In chemistry, a mesylate is any salt or ester of methanesulfonic acid (CH3SO3H). In salts, the mesylate is present as the CH3SO3− anion. When modifying the International Nonproprietary Name of a pharmaceutical substance containing the group or anion, the correct spelling is mesilate (as in imatinib mesilate, the mesylate salt of imatinib).
Mesylate esters are a group of organic compounds that share a common functional group with the general structure CH3SO2O–R, abbreviated MsO–R, where R is an organic substituent. Mesylate is considered an excellent leaving group in nucleophilic substitution reactions.
Mesyl is the term for the methanesulfonyl or CH3SO2− (Ms–) functional group. For example, methanesulfonyl chloride is often referred to as mesyl chloride.
Mesylates may be prepared using an alcohol and methanesulfonyl chloride in the presence of a base, often amine bases such as triethylamine. Mesylates can also be prepared by combining an alcohol, methanesulfonic anhydride and base, although this method is generally used only if the nucleophilicity of chloride is a concern.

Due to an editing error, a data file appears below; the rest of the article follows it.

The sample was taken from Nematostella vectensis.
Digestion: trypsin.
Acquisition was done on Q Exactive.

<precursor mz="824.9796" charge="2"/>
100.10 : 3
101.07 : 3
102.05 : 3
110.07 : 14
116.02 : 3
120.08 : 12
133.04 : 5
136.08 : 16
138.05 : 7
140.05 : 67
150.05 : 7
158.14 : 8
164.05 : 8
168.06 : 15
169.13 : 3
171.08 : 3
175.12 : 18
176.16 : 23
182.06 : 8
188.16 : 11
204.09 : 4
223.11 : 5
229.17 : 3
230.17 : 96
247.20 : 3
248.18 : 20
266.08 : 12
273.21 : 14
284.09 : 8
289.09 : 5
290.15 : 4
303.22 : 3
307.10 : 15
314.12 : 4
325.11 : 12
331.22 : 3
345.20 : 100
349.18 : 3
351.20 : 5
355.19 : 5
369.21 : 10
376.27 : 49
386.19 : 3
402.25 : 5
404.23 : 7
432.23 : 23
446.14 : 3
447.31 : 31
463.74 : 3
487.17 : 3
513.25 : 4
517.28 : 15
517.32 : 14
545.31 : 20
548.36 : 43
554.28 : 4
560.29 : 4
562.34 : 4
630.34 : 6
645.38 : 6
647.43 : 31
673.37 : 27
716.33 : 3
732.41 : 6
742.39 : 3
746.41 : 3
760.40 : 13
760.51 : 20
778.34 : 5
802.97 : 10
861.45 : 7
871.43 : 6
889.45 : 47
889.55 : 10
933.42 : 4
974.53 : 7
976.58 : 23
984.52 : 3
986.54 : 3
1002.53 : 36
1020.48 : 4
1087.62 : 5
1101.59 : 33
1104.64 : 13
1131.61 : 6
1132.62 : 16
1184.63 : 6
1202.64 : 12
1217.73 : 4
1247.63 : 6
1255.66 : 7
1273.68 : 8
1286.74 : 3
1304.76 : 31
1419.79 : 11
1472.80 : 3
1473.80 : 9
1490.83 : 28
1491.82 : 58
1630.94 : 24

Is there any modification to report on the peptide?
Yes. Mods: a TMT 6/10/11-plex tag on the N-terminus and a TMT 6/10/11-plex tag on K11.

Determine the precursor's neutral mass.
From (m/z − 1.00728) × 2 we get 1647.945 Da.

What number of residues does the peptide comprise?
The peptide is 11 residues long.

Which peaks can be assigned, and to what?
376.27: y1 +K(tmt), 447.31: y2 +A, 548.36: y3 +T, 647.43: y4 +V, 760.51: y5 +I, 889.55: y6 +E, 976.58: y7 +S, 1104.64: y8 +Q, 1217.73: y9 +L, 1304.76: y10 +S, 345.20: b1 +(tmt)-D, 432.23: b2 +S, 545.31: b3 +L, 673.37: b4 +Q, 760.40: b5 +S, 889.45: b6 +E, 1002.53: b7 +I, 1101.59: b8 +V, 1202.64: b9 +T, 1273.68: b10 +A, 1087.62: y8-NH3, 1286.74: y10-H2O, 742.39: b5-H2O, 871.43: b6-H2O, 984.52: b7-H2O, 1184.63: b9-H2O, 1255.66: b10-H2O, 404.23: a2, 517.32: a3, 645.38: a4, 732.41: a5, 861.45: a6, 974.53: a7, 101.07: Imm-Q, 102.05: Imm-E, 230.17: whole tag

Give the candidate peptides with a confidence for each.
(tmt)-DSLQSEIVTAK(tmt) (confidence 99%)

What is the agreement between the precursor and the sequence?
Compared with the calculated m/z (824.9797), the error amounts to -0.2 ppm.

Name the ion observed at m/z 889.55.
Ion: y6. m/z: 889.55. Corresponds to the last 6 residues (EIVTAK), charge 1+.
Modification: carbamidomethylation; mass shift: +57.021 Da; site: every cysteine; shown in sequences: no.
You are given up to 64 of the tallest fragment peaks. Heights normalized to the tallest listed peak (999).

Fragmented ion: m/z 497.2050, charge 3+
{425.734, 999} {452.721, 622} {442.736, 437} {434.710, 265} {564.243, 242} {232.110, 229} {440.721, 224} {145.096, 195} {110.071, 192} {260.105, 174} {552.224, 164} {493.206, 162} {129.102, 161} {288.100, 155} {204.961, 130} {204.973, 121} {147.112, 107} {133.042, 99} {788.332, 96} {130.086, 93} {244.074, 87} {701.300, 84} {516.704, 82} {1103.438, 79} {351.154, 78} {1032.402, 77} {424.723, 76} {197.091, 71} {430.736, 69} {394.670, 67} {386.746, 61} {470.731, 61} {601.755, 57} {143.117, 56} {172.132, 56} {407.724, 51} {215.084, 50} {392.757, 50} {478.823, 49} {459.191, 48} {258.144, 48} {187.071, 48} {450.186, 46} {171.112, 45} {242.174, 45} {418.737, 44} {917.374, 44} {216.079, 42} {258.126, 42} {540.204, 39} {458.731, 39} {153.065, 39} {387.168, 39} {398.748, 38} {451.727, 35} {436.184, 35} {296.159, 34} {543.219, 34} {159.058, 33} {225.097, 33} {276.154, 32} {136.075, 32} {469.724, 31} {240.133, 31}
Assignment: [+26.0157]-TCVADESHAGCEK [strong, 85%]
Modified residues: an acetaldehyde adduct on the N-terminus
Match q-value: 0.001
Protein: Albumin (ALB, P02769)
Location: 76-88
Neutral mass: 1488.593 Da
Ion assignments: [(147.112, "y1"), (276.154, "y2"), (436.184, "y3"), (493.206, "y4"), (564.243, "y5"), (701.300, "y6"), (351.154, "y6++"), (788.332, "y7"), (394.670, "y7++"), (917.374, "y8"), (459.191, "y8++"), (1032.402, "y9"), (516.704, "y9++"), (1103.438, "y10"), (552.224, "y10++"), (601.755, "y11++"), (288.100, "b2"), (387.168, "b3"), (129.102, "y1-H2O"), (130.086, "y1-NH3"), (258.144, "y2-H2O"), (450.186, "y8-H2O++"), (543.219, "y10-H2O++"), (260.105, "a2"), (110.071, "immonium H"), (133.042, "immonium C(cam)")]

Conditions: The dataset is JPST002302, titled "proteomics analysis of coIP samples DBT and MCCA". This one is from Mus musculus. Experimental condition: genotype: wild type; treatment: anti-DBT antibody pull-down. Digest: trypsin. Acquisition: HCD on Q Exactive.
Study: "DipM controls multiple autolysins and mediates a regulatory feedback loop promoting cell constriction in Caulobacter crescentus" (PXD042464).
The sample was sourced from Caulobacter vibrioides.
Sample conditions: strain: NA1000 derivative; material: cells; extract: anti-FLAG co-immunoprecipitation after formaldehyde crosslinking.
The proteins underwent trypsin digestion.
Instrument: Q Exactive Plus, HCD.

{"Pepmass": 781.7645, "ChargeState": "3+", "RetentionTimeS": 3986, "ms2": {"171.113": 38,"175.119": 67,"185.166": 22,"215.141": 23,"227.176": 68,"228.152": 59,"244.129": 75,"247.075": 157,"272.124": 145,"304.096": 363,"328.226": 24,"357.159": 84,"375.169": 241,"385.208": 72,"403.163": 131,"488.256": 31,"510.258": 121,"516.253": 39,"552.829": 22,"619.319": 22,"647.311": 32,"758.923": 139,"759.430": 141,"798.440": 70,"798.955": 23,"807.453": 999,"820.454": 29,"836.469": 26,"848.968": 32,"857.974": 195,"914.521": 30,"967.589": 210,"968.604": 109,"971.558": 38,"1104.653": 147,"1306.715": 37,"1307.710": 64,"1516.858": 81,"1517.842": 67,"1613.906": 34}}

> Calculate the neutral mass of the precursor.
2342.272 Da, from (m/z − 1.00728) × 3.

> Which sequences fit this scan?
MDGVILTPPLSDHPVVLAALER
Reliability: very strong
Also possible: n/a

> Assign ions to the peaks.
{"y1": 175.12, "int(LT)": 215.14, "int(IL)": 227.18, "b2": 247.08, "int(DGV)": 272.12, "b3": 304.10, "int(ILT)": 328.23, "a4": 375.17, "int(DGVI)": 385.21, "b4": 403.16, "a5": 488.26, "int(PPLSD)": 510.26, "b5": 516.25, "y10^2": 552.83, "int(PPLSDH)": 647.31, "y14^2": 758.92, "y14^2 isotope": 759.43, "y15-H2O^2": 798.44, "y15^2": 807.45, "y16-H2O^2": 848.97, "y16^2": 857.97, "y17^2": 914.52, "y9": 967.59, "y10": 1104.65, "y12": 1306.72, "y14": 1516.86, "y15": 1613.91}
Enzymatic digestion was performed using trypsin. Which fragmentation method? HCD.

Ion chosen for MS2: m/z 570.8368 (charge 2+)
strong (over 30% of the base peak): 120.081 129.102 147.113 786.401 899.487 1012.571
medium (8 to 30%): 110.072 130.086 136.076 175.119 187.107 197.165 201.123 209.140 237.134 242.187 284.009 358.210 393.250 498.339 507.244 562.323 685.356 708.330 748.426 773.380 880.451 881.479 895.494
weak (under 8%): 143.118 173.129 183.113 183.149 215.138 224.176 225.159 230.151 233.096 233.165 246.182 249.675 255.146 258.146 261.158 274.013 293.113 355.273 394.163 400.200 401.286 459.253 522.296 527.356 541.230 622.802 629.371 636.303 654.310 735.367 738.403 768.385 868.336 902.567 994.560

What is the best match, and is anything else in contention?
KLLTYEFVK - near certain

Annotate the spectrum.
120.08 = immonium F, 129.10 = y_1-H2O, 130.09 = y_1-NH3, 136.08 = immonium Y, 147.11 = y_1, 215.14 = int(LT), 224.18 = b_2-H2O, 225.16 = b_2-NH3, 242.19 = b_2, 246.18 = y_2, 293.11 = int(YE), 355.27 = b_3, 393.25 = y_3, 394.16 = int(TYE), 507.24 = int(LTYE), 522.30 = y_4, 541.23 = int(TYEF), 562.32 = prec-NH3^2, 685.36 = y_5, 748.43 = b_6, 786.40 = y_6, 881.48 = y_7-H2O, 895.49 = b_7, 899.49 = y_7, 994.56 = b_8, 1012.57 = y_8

- World Health Organization (February 2006). International Nonproprietary Names Modified. INN Working Document 05.167/3. WHO. Retrieved 5 December 2008.
- Rick L. Danheiser, Yeun-Min Tsai, and David M. Fink (1993), "A General Method for the Synthesis of Allenylsilanes: 1-Methyl-1-(trimethylsilyl)allene", Org. Synth.; Coll. Vol. 8: 471 (a procedure illustrating the use of mesylates)